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Theres a high-stakes game being played in the lubricants business that no one wants to talk about – but everyone who is anyone in the business is thinking about. That is, what marketing strategies will they and their competitors use to introduce PC-10 into the world of heavy-duty motor oil?

As explained in last months column, no one wants to talk about PC-10 (the proposed upgrade for heavy-duty motor oils coming later this year) because it is opening up a rare window of opportunity. The strategies lubricant manufacturers choose to pursue these opportunities could very well redefine their position in the marketplace for several years to come. And you can be sure there will be both winners and losers in the process.

One strategic option, and certainly the easiest, is to take a wait-and-see approach to CJ-4, as API has decided to call the new oils when they debut. Rather than being a market leader, this approach is about learning from the successes and failures of others and following their path to success. Because, who knows? Maybe demand for CJ-4 initially will be very soft. Maybe the only benefits gained by being first to market with CJ-4 will be bragging rights. And maybe even this, at best, will be a bittersweet victory, because the honor comes saddled with the burden of higher costs and confused customers. Although the risks associated with this wait-and-see option are comparatively low, so are the rewards.

Another strategic option is to simply let go of todays premium CI-4 PLUS oils and move forward with only CJ-4. The bet here is that most fleets will require CJ-4 for some percentage of their equipment, and that percentage will increase with time. Rather than servicing a mixed fleet of pre-and post-2007 engines with two different drums of HDMO, those who take this approach will gamble on fleets opting for the convenience of using only one product.

Although this option sounds elegant in its simplicity, its far from a safe bet. To start, CJ-4 is designed to meet the requirements of 2007 EPA-compliant engines used in on-road applications. Therefore, marketers who only have CJ-4 to offer could significantly compromise their ability to sell HDMO to the off-road market segment, due to the new oils higher price. Whereas some might think CJ-4 will cost less to make due to its lower ash and TBN, in reality it will cost more. In fact, some industry experts predict that the high-molecular-weight dispersants, ash-less antioxidants and other costs associated with CJ-4 will drive up the price of the finished product by 15 percent to 30 percent over that of CI-4 PLUS.

This price burden together with such potential baggage as shorter drain intervals and the possibility of little to no performance advantages make the CJ-4-only strategy risky. If a manufacturer bets on this hand and draws blank, it will be turning its back on the off-road business – a segment that accounts for roughly 42 percent of HDMO demand in the United States. In addition, if the adoption rate of EPA-compliant engines is soft in the on-road segment, this oil marketer may find it has few if any takers for its one-barrel solution.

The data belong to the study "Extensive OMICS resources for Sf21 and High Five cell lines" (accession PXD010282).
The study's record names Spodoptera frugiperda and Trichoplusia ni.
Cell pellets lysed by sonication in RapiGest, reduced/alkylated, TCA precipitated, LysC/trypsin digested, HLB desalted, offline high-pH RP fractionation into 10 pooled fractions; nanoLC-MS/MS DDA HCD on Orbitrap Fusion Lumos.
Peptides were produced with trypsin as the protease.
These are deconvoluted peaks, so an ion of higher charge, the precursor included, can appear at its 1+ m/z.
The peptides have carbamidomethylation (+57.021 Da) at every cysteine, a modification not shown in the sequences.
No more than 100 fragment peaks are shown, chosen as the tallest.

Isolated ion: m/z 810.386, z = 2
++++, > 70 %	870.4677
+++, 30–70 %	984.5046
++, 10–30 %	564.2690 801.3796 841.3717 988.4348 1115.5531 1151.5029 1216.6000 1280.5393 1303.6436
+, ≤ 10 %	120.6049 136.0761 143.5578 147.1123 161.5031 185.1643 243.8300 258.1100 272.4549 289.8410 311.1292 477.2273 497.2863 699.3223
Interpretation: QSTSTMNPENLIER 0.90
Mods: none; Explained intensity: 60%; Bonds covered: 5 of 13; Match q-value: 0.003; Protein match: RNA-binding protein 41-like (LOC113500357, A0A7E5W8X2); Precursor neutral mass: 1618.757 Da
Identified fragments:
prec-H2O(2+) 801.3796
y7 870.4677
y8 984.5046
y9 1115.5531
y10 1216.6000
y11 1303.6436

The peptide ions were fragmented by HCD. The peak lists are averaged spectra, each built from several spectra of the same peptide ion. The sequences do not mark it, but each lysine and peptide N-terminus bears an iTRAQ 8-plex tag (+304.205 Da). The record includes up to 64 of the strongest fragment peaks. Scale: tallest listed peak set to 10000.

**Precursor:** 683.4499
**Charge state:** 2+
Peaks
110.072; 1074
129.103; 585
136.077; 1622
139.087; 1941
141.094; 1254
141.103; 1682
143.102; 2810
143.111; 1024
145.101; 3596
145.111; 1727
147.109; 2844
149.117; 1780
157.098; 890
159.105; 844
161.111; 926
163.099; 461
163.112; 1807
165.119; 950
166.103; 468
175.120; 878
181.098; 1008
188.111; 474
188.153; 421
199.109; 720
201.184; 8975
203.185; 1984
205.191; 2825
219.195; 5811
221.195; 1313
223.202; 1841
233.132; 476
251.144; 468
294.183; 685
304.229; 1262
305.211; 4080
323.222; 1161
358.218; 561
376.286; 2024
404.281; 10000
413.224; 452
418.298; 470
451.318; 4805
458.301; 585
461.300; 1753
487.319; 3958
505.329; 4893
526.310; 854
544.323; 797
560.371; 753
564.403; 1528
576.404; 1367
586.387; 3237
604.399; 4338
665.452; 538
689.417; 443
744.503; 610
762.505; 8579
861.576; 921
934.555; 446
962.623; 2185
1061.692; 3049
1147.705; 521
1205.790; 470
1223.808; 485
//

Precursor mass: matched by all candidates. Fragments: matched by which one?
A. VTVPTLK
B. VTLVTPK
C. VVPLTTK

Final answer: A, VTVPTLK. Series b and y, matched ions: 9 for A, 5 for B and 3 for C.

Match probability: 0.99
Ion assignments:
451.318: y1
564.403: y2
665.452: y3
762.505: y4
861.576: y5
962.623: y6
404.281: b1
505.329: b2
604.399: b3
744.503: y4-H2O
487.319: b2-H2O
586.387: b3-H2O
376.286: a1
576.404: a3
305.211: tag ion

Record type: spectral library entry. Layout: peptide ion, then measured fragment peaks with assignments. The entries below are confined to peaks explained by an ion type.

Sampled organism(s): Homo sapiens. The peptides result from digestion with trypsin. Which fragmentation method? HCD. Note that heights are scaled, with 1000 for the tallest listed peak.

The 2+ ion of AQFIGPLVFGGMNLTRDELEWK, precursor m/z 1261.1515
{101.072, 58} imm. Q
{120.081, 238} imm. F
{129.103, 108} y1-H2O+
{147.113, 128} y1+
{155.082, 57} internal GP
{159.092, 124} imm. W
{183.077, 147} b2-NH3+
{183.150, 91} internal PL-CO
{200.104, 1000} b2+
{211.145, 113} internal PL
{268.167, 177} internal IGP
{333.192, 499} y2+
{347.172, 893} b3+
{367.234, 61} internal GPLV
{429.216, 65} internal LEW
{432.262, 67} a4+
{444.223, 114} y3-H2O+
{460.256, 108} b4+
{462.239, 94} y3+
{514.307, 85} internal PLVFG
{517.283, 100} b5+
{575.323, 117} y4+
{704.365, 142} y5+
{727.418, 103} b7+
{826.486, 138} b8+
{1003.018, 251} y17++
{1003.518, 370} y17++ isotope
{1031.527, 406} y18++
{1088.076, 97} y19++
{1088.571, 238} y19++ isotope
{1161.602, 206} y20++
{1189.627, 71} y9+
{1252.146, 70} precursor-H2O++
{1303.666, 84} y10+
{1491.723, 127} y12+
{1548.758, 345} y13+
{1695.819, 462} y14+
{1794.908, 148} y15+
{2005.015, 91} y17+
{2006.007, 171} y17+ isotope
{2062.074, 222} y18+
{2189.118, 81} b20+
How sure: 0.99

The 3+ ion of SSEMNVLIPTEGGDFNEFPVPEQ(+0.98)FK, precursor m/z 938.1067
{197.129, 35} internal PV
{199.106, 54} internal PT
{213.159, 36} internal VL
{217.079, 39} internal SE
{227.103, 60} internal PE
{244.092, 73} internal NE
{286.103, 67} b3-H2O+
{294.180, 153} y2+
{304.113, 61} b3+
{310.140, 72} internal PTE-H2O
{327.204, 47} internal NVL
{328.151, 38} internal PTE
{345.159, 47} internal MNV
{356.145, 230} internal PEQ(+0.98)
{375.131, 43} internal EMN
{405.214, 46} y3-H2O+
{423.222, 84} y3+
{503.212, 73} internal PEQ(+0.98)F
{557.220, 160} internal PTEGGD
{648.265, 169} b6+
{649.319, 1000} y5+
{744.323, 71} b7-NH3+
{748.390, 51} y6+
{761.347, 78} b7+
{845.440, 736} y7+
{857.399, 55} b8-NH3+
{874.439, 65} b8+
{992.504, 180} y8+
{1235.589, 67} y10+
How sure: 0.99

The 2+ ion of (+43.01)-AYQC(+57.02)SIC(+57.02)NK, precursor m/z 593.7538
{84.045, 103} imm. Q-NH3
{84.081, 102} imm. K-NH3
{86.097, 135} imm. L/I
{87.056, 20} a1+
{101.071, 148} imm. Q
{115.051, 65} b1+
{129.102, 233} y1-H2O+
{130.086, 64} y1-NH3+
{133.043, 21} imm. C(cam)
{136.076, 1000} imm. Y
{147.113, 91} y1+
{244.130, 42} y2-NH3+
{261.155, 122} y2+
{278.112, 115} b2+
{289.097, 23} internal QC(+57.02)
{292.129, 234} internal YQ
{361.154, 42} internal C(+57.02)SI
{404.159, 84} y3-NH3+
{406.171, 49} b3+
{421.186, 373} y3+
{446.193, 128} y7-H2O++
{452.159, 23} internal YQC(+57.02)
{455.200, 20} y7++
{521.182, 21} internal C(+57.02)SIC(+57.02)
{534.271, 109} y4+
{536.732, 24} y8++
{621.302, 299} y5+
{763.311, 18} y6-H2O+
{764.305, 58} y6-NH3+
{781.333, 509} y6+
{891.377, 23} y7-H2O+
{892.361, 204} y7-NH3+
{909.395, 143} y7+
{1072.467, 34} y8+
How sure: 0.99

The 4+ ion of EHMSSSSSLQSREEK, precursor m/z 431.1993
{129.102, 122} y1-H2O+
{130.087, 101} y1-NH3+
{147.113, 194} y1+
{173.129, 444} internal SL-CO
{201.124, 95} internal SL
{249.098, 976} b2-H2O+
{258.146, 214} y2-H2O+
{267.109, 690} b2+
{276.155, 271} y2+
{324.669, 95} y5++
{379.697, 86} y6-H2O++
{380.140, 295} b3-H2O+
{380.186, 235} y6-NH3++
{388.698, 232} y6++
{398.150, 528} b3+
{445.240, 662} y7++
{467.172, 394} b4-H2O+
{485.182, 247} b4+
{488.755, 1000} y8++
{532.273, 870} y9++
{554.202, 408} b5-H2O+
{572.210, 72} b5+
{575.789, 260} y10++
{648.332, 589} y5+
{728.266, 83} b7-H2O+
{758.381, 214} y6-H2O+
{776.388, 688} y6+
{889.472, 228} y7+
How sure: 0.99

For those that feel the CJ-4-only approach is too risky, another option is to market both CI-4 PLUS and CJ-4. This may sound like a no brainer. By carrying each product, a lubricant manufacturer can speak to the needs of both the new and the old engines – and its customers can enjoy the best of both worlds. But when you draw another card from the deck, it becomes much more complicated. For most majors, its not just about adding another product to the portfolio. Instead, it likely means adding another HDMO to a family of brands and/or multiple tiers of products.

For example, ExxonMobil might have to consider offering Mobil Delvac, Exxon XD-3, Exxon XD-3 Extra, and a synthetic version of both CI-4 PLUS and CJ-4. Similarly, Chevron could theoretically be looking at moving from one to two types of Delo 400, Texaco URSA Premium TDX, URSA, and RPM. Shell, ConocoPhillips and others could be in the same boat if they elect to pursue a dual-spec strategy. In addition to their branded products, the majors may also have to address a similar situation with unbranded and OEM-badged products.

Think about it. In inventory alone, a duel-spec strategy across the whole line of products could mean doubling a manufacturers bulk storage capacity for HDMO. And it doesnt stop there. This approach may also require a major to ask its marketers to double their bulk storage for HDMO, and for the end-user to do the same. This strategic option puts a lot of chips on the table and can result either in a big win or a big loss.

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